Part of it is the details I think, Dwarfish culture for example doesn’t really crystallise into what it’ll be for the rest of the books till Guards!Guards!. Similarly, Vetinari isn’t the Patrician yet. Now, of course there were rulers of Ankh-Morpork before him and there’ll be ones after him, but you need Vetinari to enable you to look at politics in a certain way. It’s a very cynical and technical way and a way that no other character can give you. Nobody else uses a committee as a lethal weapon.

You really notice this in Wyrd Sisters. Lancre has always been one of the most solid parts of the Disc, I feel Terry knew what Lancre would be from the beginning. So now that Nanny Ogg and Magrat are there to balance out Granny Weatherwax this part just comes together wonderfully. It’s beyond the borders of the this rock hard country that things get shakier. The Ankh-Morpork the theatre group tries to settle down in doesn’t really feel like Ankh-Morpork yet. There’s no interaction with the city aside from a pub crawl.  C.M.O.T. Dibbler doesn’t show up to try to get a contract to sell sausages-in-buns in the theatre. More importantly, the plot is centred around the power of stories to shape how we see the world, but the Patrician doesn’t appear to care about a group with such potential power settling down in his city.

These may seem like little things, but it’s these little things that make the world feel alive to me. It feels like the characters are just living their lives in the background and then when the plot pushes something their way they care about, they notice. I’ve always felt that at the core of the Discworld novels is the message that actions have consequences and you need to take responsibility for them. These little moments add to that.

 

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Added to the Abyss

Welcome to my monthly backlog additions post. This post isn’t meant to list all the things I added to my various backlogs this month, because that’d be tedious and boring. Because most of the time my reason for adding stuff is just “eh, seems interesting”, but sometimes there are weirder/more interesting reasons. So here are some of the things that caught my eye this month and have now been added to the endless abyss that is my backlog collection. 😉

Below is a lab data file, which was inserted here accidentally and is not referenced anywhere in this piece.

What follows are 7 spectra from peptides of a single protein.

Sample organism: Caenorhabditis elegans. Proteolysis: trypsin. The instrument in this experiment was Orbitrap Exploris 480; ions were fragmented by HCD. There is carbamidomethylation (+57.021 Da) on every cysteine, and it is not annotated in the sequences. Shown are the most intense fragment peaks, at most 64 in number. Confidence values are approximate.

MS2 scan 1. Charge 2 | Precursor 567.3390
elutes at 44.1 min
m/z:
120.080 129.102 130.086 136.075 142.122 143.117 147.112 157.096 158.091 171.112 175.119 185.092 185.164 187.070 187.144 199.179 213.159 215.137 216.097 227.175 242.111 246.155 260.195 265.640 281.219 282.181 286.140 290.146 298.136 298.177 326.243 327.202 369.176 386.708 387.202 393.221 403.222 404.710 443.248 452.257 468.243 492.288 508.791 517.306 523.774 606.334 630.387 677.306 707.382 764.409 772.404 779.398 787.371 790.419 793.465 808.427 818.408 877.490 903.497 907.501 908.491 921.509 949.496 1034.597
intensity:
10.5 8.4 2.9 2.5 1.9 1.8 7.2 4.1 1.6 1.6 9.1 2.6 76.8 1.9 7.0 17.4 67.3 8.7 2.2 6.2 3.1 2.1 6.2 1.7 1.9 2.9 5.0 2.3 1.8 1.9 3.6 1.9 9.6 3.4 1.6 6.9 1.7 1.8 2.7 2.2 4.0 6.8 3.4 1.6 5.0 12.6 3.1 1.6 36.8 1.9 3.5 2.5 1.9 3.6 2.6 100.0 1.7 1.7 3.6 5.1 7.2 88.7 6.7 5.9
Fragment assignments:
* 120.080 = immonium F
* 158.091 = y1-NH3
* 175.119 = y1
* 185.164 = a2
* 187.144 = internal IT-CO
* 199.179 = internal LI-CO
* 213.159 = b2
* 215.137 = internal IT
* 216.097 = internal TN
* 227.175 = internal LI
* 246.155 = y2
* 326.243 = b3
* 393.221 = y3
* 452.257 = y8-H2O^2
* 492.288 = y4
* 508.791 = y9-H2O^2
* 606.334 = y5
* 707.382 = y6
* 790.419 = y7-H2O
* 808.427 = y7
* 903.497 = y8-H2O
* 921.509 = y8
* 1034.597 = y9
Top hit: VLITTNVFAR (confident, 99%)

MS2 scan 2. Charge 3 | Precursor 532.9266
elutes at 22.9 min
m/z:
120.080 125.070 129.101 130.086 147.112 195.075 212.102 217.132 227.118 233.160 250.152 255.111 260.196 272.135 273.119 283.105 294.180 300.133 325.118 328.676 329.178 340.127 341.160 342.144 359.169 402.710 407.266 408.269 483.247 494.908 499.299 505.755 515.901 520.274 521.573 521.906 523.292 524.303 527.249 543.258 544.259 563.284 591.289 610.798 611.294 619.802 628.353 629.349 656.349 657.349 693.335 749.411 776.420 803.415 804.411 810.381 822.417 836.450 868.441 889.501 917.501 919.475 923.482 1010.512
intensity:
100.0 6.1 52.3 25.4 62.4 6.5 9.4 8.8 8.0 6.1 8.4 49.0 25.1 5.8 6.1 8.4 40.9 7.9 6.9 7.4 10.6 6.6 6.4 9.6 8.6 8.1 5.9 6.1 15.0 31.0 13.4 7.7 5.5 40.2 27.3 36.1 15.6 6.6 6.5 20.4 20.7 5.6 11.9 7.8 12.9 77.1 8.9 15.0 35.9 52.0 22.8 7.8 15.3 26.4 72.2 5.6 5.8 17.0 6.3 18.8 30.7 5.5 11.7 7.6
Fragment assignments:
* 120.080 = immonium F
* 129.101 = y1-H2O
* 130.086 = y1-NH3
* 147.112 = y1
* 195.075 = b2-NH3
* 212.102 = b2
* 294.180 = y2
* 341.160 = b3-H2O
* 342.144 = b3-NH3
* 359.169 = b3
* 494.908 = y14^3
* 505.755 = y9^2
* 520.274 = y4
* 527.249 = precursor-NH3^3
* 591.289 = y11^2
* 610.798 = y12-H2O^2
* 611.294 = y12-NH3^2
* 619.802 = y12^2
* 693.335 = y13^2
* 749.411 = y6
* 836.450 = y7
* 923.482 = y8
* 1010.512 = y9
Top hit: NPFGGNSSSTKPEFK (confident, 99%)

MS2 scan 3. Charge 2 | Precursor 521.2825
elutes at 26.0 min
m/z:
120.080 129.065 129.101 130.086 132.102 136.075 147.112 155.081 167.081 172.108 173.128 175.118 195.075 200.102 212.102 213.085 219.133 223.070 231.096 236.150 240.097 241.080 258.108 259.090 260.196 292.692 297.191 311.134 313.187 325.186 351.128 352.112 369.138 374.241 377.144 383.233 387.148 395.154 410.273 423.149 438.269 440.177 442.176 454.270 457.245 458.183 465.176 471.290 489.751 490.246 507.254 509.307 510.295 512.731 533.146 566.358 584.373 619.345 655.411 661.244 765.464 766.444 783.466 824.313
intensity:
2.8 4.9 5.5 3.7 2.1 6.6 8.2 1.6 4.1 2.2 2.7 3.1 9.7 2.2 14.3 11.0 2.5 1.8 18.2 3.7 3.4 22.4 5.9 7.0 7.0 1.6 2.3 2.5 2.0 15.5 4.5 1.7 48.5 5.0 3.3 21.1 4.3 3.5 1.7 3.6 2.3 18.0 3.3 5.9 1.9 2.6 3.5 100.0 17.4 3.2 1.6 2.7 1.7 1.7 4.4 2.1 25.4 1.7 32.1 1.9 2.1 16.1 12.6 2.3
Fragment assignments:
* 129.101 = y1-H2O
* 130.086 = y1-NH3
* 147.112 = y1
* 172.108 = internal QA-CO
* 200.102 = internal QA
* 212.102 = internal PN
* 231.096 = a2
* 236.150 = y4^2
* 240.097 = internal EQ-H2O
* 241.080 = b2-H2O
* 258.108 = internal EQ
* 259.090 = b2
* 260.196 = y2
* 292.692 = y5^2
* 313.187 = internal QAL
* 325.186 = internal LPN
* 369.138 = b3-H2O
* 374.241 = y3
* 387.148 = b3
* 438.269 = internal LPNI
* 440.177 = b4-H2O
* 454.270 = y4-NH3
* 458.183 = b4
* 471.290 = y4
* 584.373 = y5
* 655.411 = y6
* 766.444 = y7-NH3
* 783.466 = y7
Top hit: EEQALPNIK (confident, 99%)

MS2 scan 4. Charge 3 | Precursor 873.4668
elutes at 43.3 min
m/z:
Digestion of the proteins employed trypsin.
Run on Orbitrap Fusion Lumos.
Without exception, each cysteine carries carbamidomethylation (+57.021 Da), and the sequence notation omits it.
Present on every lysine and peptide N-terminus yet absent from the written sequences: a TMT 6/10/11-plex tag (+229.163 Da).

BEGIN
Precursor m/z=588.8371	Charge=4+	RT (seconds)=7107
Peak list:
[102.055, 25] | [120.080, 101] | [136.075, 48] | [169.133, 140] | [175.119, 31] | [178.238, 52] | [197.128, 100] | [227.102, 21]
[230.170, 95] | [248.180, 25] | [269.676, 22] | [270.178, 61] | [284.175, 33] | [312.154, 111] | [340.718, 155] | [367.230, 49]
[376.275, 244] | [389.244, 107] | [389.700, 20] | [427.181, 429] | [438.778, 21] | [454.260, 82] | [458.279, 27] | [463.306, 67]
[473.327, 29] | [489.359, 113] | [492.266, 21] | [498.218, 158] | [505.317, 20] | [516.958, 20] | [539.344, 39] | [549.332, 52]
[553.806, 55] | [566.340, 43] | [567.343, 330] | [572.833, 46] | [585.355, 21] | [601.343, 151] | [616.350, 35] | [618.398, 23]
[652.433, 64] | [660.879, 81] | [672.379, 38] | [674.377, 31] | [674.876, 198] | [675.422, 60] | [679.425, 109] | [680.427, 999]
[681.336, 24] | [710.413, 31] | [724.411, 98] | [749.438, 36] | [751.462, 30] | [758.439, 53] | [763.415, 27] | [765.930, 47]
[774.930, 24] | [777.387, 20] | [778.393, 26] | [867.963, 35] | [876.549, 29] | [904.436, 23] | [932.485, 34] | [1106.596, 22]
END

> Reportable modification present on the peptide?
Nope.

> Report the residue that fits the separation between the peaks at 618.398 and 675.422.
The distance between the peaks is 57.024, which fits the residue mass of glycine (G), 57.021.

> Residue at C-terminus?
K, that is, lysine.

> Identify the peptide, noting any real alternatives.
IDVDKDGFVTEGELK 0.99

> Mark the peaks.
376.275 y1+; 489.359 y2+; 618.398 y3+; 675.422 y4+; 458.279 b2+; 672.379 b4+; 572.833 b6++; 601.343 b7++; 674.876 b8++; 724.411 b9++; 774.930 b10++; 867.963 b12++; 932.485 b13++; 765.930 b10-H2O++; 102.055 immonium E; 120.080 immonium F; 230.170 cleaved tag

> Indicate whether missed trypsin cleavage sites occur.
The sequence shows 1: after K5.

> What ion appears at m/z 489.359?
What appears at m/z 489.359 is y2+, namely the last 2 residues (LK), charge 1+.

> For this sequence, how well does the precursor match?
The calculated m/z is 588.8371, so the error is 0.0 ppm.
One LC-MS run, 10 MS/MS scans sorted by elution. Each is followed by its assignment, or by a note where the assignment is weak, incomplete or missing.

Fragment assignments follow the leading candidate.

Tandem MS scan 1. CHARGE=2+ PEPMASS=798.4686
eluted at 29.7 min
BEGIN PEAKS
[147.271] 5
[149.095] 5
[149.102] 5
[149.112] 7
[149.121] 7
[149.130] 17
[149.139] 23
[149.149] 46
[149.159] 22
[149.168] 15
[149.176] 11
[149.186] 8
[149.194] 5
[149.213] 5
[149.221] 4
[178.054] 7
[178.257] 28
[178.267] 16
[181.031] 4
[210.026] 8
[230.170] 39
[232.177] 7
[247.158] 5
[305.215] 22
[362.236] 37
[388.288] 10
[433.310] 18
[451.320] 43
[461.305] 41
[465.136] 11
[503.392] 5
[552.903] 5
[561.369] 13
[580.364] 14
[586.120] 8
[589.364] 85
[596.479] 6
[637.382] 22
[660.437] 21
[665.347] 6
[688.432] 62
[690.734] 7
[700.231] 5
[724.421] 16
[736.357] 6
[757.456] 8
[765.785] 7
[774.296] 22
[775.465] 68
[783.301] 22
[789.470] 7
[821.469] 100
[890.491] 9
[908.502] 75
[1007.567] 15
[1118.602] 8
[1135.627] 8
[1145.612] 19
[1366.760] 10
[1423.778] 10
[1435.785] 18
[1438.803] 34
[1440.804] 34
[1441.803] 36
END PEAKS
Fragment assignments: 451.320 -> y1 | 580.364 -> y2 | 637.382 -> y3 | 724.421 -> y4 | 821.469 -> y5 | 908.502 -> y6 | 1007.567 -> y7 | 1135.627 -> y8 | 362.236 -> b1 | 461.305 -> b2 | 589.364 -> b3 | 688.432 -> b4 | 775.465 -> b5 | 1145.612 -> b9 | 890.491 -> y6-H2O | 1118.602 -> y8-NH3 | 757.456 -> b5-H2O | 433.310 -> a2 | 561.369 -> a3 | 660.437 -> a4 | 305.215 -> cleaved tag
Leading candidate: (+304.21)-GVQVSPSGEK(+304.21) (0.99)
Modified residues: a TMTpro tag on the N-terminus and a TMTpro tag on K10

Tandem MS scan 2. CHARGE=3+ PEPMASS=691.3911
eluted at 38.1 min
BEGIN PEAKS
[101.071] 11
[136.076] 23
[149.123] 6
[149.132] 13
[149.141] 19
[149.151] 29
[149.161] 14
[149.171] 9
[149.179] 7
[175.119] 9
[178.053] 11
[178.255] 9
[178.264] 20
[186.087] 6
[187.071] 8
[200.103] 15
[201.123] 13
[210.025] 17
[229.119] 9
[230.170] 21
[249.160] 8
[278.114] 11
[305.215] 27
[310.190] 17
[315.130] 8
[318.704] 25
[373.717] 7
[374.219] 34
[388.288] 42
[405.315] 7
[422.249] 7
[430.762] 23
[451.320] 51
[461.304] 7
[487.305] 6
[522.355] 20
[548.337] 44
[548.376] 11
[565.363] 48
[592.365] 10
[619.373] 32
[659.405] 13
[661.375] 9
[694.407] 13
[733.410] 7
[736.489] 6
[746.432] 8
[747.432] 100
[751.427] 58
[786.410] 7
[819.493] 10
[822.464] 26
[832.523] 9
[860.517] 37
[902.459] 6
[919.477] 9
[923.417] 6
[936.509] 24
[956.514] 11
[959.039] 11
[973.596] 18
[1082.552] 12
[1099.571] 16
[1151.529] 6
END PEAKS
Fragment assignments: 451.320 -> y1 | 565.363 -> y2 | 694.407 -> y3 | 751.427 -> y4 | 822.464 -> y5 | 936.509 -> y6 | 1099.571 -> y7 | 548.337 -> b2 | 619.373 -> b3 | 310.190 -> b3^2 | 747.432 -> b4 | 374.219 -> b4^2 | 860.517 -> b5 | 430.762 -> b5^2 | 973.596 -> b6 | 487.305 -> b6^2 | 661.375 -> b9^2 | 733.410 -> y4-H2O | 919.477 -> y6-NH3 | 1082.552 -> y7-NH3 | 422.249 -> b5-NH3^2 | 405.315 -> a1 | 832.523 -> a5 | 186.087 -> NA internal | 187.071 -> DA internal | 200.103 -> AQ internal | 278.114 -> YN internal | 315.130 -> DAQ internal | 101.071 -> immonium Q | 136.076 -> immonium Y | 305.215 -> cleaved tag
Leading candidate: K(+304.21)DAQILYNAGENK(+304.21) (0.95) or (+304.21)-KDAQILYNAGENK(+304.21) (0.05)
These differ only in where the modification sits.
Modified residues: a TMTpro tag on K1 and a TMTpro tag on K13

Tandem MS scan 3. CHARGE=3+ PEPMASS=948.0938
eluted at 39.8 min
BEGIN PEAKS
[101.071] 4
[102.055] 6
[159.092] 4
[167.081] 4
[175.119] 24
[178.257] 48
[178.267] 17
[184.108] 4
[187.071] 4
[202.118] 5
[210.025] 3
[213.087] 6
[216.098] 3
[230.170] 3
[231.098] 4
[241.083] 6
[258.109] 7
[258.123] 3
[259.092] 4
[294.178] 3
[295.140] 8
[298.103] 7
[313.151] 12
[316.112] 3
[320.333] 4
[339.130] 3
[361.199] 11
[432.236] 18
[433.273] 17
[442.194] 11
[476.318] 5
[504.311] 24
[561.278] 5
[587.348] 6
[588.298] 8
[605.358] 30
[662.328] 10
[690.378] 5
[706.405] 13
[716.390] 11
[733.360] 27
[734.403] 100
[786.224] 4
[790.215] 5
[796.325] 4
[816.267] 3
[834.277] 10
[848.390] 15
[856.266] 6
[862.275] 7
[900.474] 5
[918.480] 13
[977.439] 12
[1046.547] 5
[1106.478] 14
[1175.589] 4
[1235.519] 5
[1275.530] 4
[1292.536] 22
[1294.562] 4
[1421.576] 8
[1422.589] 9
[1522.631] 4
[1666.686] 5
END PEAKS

Fujiko Mine

So I tried to watch this way back when it first aired, but I dropped it after the first episode as I didn’t like Fujiko’s character at all. However I stumbled across this article: https://www.animefeminist.com/feature-beyond-yuri-ice-themes-motifs-sayo-yamamoto/ earlier this month and it peaked my interest in the show again. So I figure I’ll give it another shot eventually.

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Sabishisugite Lesbian Fuuzoku ni Ikimashita Report

I was initially a bit weary of this manga as it seemed like it would be depressing and angsty, but after reading all the positive reviews and some preview pages it seems like it has a sense of humour as well. So I’ve added it to my to read list after all.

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Sword Art Online

Okay, this one will probably come as a shock to people who know my taste in anime and my opinion on the little I’ve seen of this show. ^^; But several of my friends are really into it and their enthusiasm is robbing off on me, so I’m going to give it another go.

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Around the Disc in 41 books

Imagine a montage of newsreaders. Like the one they use in films to declare that the zombie apocalypse has really started now, so could the heroes please get on with the plot. The same words spilling from the different newsreaders lips, edited into shorter and shorter sound bites. It starts with the BBC of course, just so you know that this is real and serious news.

“Sir Terry Pratchett, author of the Discworld novels, has died today aged 66. He had been battling Alzheimers since 2007 and become an outspoken proponent of assisted death. The …”

“Breaking news, the author of the popular Discworld novels, Sir Terry Pratchett…..”

“Sir Terry Pratchett …. ”

 

 

Fade to black.

Now turn the camera and let it slowly come into focus on the face of a young woman. Tears are rolling down her cheeks as she messages her mom and brother to break the news. They share memories. She wanders onto social media and mourns with the other fans.